The drinking water in Despinasse comes from a spring on the far side of the mountain. Women and children often have the burden of carrying large buckets of water, balanced delicately atop their heads, through the mountain terrain. Some children were so young their tiny arms couldn’t reach the top of the five-gallon bucket steadied on their heads.
CAM’s donkey program affords children the opportunity to go to go school rather than carry heavy buckets of water. The donkeys do that instead.
CAM’s country coordinator, Loll Jean Philippe, opened his doors to us for the week. Loll and my dad grew to be friends since Dad asked Loll to head CAM’s business in Haiti.
It takes about 2 1/2 hours to get to rural Despinasse from Haiti’s urban capital, Port-au-Prince, mainly because of terrible infrastructure. Driving often required daredevil maneuvers to avoid car-size potholes or to pass without hitting one of the many pedestrians, motorcycles or other drivers.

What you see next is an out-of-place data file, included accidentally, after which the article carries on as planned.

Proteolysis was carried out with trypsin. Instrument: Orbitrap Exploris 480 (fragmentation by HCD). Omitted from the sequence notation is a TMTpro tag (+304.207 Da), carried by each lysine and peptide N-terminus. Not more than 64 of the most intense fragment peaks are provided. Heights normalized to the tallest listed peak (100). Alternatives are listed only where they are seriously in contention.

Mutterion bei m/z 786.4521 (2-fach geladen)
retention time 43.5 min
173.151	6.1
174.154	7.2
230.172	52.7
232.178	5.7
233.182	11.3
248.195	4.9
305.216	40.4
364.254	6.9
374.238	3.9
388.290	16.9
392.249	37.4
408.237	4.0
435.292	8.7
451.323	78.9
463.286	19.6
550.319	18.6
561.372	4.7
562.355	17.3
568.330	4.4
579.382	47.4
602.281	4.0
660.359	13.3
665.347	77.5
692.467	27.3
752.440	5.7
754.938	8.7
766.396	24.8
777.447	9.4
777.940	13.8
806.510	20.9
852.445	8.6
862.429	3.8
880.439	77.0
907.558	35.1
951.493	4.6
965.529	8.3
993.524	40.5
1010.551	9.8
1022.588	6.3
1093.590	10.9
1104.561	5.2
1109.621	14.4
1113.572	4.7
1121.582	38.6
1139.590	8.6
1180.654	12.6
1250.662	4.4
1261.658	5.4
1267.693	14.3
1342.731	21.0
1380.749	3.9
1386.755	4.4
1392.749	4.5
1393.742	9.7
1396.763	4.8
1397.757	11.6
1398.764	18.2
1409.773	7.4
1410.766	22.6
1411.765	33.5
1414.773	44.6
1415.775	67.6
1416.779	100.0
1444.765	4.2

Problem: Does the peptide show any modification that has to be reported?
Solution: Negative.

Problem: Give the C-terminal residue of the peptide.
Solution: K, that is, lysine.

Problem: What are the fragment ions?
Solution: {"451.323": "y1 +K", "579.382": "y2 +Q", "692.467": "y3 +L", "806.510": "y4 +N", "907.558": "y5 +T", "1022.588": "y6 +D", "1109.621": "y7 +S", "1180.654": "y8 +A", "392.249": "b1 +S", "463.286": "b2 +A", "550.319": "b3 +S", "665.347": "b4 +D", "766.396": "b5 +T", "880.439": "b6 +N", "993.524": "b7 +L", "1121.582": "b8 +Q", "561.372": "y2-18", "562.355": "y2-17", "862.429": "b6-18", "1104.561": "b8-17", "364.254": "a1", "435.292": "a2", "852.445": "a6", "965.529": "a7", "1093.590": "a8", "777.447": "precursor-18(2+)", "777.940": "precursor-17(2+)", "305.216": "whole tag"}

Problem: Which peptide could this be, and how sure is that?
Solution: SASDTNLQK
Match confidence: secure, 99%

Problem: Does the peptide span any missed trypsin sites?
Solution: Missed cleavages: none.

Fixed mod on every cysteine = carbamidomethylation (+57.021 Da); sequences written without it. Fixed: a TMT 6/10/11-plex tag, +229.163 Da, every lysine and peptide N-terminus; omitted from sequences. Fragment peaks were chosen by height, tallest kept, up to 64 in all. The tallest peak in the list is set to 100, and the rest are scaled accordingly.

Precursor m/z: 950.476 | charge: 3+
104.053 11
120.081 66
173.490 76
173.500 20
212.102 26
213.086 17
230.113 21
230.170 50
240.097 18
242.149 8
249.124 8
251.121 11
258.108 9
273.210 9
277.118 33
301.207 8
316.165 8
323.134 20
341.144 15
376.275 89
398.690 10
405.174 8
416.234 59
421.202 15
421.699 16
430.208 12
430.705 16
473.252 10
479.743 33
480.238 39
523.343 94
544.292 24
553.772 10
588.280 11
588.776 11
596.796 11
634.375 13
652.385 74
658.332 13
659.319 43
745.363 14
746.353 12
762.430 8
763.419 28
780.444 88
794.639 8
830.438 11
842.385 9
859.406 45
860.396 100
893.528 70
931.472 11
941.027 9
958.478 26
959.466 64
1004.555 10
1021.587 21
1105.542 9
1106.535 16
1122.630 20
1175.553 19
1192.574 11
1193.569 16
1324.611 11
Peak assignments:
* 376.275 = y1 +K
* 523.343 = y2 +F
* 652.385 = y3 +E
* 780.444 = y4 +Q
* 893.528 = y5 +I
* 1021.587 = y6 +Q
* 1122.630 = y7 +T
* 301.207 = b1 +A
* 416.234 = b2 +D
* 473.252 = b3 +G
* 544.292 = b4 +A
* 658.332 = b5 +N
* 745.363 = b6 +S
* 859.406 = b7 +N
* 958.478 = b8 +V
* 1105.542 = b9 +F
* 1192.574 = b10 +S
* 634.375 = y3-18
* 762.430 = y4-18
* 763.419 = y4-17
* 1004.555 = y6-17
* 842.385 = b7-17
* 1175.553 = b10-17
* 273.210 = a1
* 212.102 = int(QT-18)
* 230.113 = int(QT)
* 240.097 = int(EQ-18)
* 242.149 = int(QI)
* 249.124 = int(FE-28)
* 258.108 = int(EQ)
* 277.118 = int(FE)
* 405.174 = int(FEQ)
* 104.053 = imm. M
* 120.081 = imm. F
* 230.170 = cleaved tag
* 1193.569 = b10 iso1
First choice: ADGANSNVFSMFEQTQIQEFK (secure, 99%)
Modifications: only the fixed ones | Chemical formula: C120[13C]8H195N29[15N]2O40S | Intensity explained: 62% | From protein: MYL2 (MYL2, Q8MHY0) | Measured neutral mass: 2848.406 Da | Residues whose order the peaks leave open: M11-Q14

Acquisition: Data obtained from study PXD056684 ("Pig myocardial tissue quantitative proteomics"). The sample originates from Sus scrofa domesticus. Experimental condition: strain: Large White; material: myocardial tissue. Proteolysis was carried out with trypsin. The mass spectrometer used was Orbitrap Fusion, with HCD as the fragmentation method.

Bouncing our way up the winding road, a bright rainbow appeared between the clouds and mountains. To me, it was a little hello from my father, welcoming me to his home away from home.
While in Haiti, we happily painted a house purchased by a friend and CAM supporter.
The CAM house went to Mr. and Mrs. Loumen, an elderly couple whose son and grandson painted along side us. Mrs. Loumen’s excitement was palpable. She danced and sang in Creole as we worked. The couple moved from a tiny shack pieced together with corrugated tin into the sturdy comfort of the CAM house. A house built by Haitian hands.